The basic dilemma is simple. If the algorithms are open – then webmasters (and anyone else) interested in having their websites appear at the top of a search result will be able to manipulate their sites so as to achieve that result: but such results would then be misleading in terms of genuine popularity, potential relevance to a searcher’s interests, etc., thereby reducing users’ trust in the search engine results and hence reducing the usability and accessibility of important information. On the other hand, if the algorithms are secret, then the legitimate public interest in understanding how web pages are ranked is foiled: in particular, users cannot know whether or not a high ranking is the result of payment – and again, such secrecy reduces trust and thereby the usability and accessibility of important information.
    ‘The dilemma, then, is that a right to information could make people worse off in terms of information.’’ Elgesem then provides a contextual analysis of the role search engines play in the broader ‘‘information ecology’’ constituted by contemporary ICTs. Elgesem is able to connect the search engine dilemma with Kant’s second formulation of the Categorical Imperative, ‘‘Act in such a way that you treat humanity, whether in your own person or in the person of another, always at the same time as an end and never simply as a means.’’ Here, Elgesem interprets Kant to mean that by ‘‘humanity,’’ Kant refers to our ability to reason as the central property that makes us human. The simple point, as emphasized in Kant’s famous example regarding lying, is that failure to provide truthful information is a prime example of violating the CI because false information makes it impossible for the recipient to exercise her rationality. By the same token, Elgesem argues that a biased search engine likewise makes it impossible for users to exercise their rationality, and thus likewise represent violations of the CI.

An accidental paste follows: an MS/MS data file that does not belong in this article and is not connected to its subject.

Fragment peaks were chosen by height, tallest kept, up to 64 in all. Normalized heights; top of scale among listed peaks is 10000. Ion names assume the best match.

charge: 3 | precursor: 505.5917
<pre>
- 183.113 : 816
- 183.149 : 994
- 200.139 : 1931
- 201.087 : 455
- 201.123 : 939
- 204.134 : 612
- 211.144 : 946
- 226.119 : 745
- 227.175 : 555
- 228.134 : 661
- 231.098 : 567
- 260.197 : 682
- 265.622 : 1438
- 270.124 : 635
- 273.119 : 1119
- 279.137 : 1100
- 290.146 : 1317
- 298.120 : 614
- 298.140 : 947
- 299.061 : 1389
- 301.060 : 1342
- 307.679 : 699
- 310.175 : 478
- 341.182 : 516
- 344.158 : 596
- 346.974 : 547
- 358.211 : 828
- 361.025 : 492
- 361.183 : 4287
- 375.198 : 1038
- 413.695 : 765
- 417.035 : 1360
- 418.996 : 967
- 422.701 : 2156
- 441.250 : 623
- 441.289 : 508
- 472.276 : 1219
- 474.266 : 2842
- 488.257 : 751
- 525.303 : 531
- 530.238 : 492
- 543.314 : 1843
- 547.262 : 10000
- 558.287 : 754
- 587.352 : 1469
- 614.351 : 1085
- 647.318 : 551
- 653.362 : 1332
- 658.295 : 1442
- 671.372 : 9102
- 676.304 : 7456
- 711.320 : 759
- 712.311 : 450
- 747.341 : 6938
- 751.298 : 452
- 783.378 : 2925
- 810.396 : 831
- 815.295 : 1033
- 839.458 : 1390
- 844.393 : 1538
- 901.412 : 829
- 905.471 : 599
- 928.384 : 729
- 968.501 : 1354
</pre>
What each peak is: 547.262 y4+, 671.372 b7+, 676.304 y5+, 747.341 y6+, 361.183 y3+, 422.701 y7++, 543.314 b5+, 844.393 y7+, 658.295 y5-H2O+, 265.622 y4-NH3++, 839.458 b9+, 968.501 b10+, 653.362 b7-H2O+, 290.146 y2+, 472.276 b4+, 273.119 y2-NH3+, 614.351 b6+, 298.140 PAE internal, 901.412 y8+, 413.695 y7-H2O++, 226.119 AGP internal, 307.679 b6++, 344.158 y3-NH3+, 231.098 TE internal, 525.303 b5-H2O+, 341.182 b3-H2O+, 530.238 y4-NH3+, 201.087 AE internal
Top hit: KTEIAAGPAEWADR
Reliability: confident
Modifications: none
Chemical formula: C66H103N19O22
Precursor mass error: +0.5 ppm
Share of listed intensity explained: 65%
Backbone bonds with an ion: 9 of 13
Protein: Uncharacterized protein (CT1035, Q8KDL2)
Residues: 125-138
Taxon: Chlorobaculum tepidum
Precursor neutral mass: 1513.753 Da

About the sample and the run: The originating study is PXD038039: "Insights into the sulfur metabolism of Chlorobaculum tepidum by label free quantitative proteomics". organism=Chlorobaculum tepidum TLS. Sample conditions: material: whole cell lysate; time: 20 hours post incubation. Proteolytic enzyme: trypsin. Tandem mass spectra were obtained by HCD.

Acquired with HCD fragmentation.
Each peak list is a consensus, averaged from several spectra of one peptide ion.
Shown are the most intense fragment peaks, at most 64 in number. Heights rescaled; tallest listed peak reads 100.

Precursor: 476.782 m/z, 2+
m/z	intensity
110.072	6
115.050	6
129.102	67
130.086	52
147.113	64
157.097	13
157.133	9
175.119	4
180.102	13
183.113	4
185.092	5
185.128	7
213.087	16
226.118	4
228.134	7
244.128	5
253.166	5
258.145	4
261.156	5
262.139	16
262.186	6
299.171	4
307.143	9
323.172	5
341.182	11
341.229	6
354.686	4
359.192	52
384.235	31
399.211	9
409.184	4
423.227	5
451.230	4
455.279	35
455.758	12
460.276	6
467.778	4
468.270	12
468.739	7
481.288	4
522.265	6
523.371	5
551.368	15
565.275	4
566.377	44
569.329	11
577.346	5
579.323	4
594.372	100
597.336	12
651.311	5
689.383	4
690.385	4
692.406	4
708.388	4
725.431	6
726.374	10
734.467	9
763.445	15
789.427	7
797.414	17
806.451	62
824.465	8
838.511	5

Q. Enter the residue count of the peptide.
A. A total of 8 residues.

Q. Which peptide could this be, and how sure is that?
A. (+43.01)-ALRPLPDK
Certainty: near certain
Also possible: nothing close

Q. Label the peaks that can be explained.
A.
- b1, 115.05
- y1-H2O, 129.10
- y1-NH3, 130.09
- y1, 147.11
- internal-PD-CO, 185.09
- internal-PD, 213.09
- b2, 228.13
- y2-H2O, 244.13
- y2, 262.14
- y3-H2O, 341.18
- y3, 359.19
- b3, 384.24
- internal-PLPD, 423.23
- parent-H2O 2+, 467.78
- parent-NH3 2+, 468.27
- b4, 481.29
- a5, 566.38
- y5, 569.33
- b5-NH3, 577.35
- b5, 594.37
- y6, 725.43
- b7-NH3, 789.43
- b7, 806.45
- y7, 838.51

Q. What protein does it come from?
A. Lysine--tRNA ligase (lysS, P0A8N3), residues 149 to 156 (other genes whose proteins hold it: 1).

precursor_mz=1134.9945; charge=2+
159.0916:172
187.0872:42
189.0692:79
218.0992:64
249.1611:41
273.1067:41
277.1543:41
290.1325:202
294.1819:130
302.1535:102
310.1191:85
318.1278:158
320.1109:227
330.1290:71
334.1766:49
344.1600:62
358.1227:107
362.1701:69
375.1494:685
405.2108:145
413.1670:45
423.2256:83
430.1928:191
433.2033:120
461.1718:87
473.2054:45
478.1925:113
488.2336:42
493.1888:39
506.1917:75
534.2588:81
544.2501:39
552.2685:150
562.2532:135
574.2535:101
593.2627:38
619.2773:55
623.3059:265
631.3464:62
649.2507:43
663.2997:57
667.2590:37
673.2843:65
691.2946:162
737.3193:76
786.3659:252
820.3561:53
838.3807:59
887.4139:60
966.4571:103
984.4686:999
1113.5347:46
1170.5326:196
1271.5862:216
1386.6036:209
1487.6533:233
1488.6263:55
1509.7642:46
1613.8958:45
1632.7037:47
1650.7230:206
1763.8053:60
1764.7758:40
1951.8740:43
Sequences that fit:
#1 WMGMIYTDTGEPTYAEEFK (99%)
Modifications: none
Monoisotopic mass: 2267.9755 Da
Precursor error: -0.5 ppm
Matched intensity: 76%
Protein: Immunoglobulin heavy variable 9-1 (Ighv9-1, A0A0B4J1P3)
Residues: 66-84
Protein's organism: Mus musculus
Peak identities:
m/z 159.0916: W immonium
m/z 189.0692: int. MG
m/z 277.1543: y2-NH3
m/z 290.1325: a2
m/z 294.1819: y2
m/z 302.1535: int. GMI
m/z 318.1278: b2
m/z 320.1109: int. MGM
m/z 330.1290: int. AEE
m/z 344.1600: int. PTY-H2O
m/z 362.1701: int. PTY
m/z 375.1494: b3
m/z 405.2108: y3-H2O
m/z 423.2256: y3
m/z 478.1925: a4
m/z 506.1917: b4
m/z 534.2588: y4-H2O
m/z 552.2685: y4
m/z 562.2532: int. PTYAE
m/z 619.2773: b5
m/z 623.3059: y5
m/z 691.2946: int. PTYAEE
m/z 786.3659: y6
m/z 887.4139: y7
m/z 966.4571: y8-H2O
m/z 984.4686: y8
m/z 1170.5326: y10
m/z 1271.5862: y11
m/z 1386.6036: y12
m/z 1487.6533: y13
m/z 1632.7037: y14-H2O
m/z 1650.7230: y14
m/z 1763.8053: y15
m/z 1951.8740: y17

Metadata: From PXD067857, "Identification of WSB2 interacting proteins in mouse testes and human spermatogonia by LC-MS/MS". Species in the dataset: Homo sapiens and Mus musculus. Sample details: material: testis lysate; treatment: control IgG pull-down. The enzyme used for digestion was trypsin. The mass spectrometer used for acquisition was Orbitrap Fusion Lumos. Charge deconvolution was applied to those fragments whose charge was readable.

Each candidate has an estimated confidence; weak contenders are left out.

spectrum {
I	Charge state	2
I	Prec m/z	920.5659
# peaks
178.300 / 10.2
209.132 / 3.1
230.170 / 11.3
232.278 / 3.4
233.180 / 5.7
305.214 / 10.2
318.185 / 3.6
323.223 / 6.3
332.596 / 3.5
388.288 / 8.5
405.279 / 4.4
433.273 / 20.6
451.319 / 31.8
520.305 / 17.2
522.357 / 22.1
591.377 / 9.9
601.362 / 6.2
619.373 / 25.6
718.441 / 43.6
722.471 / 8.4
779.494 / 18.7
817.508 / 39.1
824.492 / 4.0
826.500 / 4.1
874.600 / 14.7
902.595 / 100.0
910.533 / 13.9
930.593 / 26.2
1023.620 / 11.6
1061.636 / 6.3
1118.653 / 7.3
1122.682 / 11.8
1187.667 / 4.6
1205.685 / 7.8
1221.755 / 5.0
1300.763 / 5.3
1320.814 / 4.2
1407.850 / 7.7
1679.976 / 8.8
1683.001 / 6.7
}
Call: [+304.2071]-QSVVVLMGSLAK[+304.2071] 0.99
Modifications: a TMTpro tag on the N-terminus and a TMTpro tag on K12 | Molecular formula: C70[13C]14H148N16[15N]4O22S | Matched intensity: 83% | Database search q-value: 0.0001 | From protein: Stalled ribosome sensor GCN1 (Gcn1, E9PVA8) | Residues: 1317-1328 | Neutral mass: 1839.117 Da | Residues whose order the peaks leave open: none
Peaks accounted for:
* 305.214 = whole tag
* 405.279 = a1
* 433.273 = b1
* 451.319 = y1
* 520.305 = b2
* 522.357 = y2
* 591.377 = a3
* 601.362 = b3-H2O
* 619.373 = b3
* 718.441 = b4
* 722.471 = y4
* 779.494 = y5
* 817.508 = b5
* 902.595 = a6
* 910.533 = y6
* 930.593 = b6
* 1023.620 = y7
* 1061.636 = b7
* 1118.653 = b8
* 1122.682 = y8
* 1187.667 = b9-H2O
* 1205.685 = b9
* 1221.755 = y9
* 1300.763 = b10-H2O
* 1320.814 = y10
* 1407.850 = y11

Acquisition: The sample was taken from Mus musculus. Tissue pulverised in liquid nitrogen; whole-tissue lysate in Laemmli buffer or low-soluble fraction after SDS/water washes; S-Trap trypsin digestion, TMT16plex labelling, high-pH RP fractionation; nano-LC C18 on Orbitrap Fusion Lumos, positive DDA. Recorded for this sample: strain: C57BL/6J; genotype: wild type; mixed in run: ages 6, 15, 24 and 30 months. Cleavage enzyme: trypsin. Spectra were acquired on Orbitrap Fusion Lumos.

‘‘In a complex information society, with a highly developed division of intellectual labor, we have no option but rely on information from sources that are usually trustworthy.’

    visualizations are more than just ‘‘pretty pictures’’: rather, precisely in virtue of their bringing into play our shared cognitive and aesthetic frameworks as human beings, they thereby catalyze the epistemological – but also aesthetic and thereby social, if not also political – processes that create a shared intersubjective framework in the first place, one that then makes possible trust-building and a shared sensus communis within which the enterprise of collaborative science may take place.
  • Ian O'Byrne 3:05 pm on June 13, 2018 Permalink | Reply
    Tags: ethics, lies,   

    The Lifespan of a Lie 

    The Lifespan of a Lie – Trust Issues – Medium by Ben Blum (Medium)

    It was late in the evening of August 16th, 1971, and twenty-two-year-old Douglas Korpi, a slim, short-statured Berkeley graduate with a mop of pale, shaggy hair, was locked in a dark closet in the…

    Ben Blum on the Stanford Prison Experiment in Medium. The famous psychology experiment was apparently a sham, and yet it continues to inform criminal justice policy, education and more.

    It was a defining moment in what has become perhaps the best-known psychology study of all time. Whether you learned about Philip Zimbardo’s famous “Stanford Prison Experiment” in an introductory psych class or just absorbed it from the cultural ether, you’ve probably heard the basic story.


    The SPE is often used to teach the lesson that our behavior is profoundly affected by the social roles and situations in which we find ourselves. But its deeper, more disturbing implication is that we all have a wellspring of potential sadism lurking within us, waiting to be tapped by circumstance. It has been invoked to explain the massacre at My Lai during the Vietnam War, the Armenian genocide, and the horrors of the Holocaust. And the ultimate symbol of the agony that man helplessly inflicts on his brother is Korpi’s famous breakdown, set off after only 36 hours by the cruelty of his peers.

    There’s just one problem: Korpi’s breakdown was a sham.

    Some of the takeaway:

    The appeal of the Stanford prison experiment seems to go deeper than its scientific validity, perhaps because it tells us a story about ourselves that we desperately want to believe: that we, as individuals, cannot really be held accountable for the sometimes reprehensible things we do. As troubling as it might seem to accept Zimbardo’s fallen vision of human nature, it is also profoundly liberating. It means we’re off the hook. Our actions are determined by circumstance. Our fallibility is situational. Just as the Gospel promised to absolve us of our sins if we would only believe, the SPE offered a form of redemption tailor-made for a scientific era, and we embraced it.